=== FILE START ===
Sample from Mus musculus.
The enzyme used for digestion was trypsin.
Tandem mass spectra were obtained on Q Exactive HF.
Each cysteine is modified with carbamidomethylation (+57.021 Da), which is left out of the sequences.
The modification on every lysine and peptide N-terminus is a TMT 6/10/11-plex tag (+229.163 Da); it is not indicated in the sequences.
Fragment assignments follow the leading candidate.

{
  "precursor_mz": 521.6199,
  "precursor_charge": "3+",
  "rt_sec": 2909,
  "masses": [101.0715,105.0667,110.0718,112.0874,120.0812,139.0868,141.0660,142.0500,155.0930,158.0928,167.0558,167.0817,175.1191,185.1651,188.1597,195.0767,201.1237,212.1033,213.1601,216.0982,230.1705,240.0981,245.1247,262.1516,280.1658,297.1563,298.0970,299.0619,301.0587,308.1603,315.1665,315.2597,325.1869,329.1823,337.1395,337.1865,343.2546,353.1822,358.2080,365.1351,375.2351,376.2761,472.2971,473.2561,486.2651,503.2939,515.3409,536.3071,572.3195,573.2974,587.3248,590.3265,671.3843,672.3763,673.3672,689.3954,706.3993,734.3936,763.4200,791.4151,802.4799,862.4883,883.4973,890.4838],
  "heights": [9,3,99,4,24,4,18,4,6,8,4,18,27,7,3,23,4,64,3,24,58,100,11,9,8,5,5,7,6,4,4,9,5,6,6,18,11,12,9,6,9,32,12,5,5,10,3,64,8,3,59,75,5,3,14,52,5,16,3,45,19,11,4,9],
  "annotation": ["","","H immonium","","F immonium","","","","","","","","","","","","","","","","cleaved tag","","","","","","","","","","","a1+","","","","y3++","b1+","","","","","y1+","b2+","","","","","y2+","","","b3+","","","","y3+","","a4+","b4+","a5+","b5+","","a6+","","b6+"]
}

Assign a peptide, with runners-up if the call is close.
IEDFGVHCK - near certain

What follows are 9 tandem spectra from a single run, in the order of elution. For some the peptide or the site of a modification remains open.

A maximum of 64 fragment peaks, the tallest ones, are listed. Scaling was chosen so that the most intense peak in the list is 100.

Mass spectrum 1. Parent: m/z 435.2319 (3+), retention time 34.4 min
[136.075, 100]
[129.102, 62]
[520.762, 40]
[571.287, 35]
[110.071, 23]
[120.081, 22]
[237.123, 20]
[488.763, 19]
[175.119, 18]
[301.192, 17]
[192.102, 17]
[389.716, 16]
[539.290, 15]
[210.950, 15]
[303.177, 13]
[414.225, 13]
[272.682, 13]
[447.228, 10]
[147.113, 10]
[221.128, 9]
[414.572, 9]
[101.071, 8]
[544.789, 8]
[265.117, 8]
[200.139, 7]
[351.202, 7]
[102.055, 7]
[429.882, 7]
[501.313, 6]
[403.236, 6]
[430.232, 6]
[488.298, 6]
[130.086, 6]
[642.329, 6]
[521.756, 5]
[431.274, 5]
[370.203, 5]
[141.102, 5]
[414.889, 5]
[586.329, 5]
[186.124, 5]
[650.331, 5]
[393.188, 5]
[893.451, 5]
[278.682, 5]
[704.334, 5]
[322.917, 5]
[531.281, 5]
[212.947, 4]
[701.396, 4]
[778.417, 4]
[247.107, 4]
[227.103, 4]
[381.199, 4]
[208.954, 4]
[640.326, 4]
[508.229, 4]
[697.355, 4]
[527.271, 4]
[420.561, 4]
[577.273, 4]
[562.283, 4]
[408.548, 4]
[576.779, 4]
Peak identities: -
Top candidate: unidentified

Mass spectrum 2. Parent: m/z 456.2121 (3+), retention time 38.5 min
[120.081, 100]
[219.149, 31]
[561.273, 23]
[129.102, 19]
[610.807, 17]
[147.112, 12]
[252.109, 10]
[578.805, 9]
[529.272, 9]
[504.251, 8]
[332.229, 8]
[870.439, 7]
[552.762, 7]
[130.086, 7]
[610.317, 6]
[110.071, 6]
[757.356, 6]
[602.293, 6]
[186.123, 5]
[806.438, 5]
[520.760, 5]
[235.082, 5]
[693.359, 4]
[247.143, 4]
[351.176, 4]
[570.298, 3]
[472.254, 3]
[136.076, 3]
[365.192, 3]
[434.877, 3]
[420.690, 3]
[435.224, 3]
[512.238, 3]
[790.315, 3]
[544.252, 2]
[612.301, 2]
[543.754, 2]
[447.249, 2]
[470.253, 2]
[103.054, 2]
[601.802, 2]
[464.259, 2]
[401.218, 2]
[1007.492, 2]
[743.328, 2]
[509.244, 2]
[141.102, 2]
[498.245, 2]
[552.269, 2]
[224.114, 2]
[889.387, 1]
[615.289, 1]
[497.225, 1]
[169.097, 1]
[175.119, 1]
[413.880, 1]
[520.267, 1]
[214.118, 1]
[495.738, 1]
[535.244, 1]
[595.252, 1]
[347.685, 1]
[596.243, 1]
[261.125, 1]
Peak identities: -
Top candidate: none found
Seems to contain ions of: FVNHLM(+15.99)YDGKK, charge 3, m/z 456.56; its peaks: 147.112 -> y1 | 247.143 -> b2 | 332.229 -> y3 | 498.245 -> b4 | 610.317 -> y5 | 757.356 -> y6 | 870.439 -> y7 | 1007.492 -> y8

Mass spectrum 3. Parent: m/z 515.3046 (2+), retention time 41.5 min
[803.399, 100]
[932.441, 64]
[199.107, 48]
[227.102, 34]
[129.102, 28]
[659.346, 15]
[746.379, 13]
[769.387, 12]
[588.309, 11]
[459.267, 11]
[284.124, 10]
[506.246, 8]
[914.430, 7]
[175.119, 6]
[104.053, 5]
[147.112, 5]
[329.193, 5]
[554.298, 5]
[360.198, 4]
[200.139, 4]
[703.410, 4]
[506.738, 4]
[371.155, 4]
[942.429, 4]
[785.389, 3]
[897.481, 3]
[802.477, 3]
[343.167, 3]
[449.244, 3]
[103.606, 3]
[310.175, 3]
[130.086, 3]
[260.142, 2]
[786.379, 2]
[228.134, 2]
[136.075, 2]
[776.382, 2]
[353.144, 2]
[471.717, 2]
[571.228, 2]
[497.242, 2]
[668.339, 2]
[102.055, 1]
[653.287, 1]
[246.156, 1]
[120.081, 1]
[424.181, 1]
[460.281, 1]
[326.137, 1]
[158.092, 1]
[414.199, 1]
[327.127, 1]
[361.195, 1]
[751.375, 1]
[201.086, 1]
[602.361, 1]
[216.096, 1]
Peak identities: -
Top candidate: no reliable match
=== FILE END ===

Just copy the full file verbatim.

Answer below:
Sample from Mus musculus.
The enzyme used for digestion was trypsin.
Tandem mass spectra were obtained on Q Exactive HF.
Each cysteine is modified with carbamidomethylation (+57.021 Da), which is left out of the sequences.
The modification on every lysine and peptide N-terminus is a TMT 6/10/11-plex tag (+229.163 Da); it is not indicated in the sequences.
Fragment assignments follow the leading candidate.

{
  "precursor_mz": 521.6199,
  "precursor_charge": "3+",
  "rt_sec": 2909,
  "masses": [101.0715,105.0667,110.0718,112.0874,120.0812,139.0868,141.0660,142.0500,155.0930,158.0928,167.0558,167.0817,175.1191,185.1651,188.1597,195.0767,201.1237,212.1033,213.1601,216.0982,230.1705,240.0981,245.1247,262.1516,280.1658,297.1563,298.0970,299.0619,301.0587,308.1603,315.1665,315.2597,325.1869,329.1823,337.1395,337.1865,343.2546,353.1822,358.2080,365.1351,375.2351,376.2761,472.2971,473.2561,486.2651,503.2939,515.3409,536.3071,572.3195,573.2974,587.3248,590.3265,671.3843,672.3763,673.3672,689.3954,706.3993,734.3936,763.4200,791.4151,802.4799,862.4883,883.4973,890.4838],
  "heights": [9,3,99,4,24,4,18,4,6,8,4,18,27,7,3,23,4,64,3,24,58,100,11,9,8,5,5,7,6,4,4,9,5,6,6,18,11,12,9,6,9,32,12,5,5,10,3,64,8,3,59,75,5,3,14,52,5,16,3,45,19,11,4,9],
  "annotation": ["","","H immonium","","F immonium","","","","","","","","","","","","","","","","cleaved tag","","","","","","","","","","","a1+","","","","y3++","b1+","","","","","y1+","b2+","","","","","y2+","","","b3+","","","","y3+","","a4+","b4+","a5+","b5+","","a6+","","b6+"]
}

Assign a peptide, with runners-up if the call is close.
IEDFGVHCK - near certain

What follows are 9 tandem spectra from a single run, in the order of elution. For some the peptide or the site of a modification remains open.

A maximum of 64 fragment peaks, the tallest ones, are listed. Scaling was chosen so that the most intense peak in the list is 100.

Mass spectrum 1. Parent: m/z 435.2319 (3+), retention time 34.4 min
[136.075, 100]
[129.102, 62]
[520.762, 40]
[571.287, 35]
[110.071, 23]
[120.081, 22]
[237.123, 20]
[488.763, 19]
[175.119, 18]
[301.192, 17]
[192.102, 17]
[389.716, 16]
[539.290, 15]
[210.950, 15]
[303.177, 13]
[414.225, 13]
[272.682, 13]
[447.228, 10]
[147.113, 10]
[221.128, 9]
[414.572, 9]
[101.071, 8]
[544.789, 8]
[265.117, 8]
[200.139, 7]
[351.202, 7]
[102.055, 7]
[429.882, 7]
[501.313, 6]
[403.236, 6]
[430.232, 6]
[488.298, 6]
[130.086, 6]
[642.329, 6]
[521.756, 5]
[431.274, 5]
[370.203, 5]
[141.102, 5]
[414.889, 5]
[586.329, 5]
[186.124, 5]
[650.331, 5]
[393.188, 5]
[893.451, 5]
[278.682, 5]
[704.334, 5]
[322.917, 5]
[531.281, 5]
[212.947, 4]
[701.396, 4]
[778.417, 4]
[247.107, 4]
[227.103, 4]
[381.199, 4]
[208.954, 4]
[640.326, 4]
[508.229, 4]
[697.355, 4]
[527.271, 4]
[420.561, 4]
[577.273, 4]
[562.283, 4]
[408.548, 4]
[576.779, 4]
Peak identities: -
Top candidate: unidentified

Mass spectrum 2. Parent: m/z 456.2121 (3+), retention time 38.5 min
[120.081, 100]
[219.149, 31]
[561.273, 23]
[129.102, 19]
[610.807, 17]
[147.112, 12]
[252.109, 10]
[578.805, 9]
[529.272, 9]
[504.251, 8]
[332.229, 8]
[870.439, 7]
[552.762, 7]
[130.086, 7]
[610.317, 6]
[110.071, 6]
[757.356, 6]
[602.293, 6]
[186.123, 5]
[806.438, 5]
[520.760, 5]
[235.082, 5]
[693.359, 4]
[247.143, 4]
[351.176, 4]
[570.298, 3]
[472.254, 3]
[136.076, 3]
[365.192, 3]
[434.877, 3]
[420.690, 3]
[435.224, 3]
[512.238, 3]
[790.315, 3]
[544.252, 2]
[612.301, 2]
[543.754, 2]
[447.249, 2]
[470.253, 2]
[103.054, 2]
[601.802, 2]
[464.259, 2]
[401.218, 2]
[1007.492, 2]
[743.328, 2]
[509.244, 2]
[141.102, 2]
[498.245, 2]
[552.269, 2]
[224.114, 2]
[889.387, 1]
[615.289, 1]
[497.225, 1]
[169.097, 1]
[175.119, 1]
[413.880, 1]
[520.267, 1]
[214.118, 1]
[495.738, 1]
[535.244, 1]
[595.252, 1]
[347.685, 1]
[596.243, 1]
[261.125, 1]
Peak identities: -
Top candidate: none found
Seems to contain ions of: FVNHLM(+15.99)YDGKK, charge 3, m/z 456.56; its peaks: 147.112 -> y1 | 247.143 -> b2 | 332.229 -> y3 | 498.245 -> b4 | 610.317 -> y5 | 757.356 -> y6 | 870.439 -> y7 | 1007.492 -> y8

Mass spectrum 3. Parent: m/z 515.3046 (2+), retention time 41.5 min
[803.399, 100]
[932.441, 64]
[199.107, 48]
[227.102, 34]
[129.102, 28]
[659.346, 15]
[746.379, 13]
[769.387, 12]
[588.309, 11]
[459.267, 11]
[284.124, 10]
[506.246, 8]
[914.430, 7]
[175.119, 6]
[104.053, 5]
[147.112, 5]
[329.193, 5]
[554.298, 5]
[360.198, 4]
[200.139, 4]
[703.410, 4]
[506.738, 4]
[371.155, 4]
[942.429, 4]
[785.389, 3]
[897.481, 3]
[802.477, 3]
[343.167, 3]
[449.244, 3]
[103.606, 3]
[310.175, 3]
[130.086, 3]
[260.142, 2]
[786.379, 2]
[228.134, 2]
[136.075, 2]
[776.382, 2]
[353.144, 2]
[471.717, 2]
[571.228, 2]
[497.242, 2]
[668.339, 2]
[102.055, 1]
[653.287, 1]
[246.156, 1]
[120.081, 1]
[424.181, 1]
[460.281, 1]
[326.137, 1]
[158.092, 1]
[414.199, 1]
[327.127, 1]
[361.195, 1]
[751.375, 1]
[201.086, 1]
[602.361, 1]
[216.096, 1]
Peak identities: -
Top candidate: no reliable match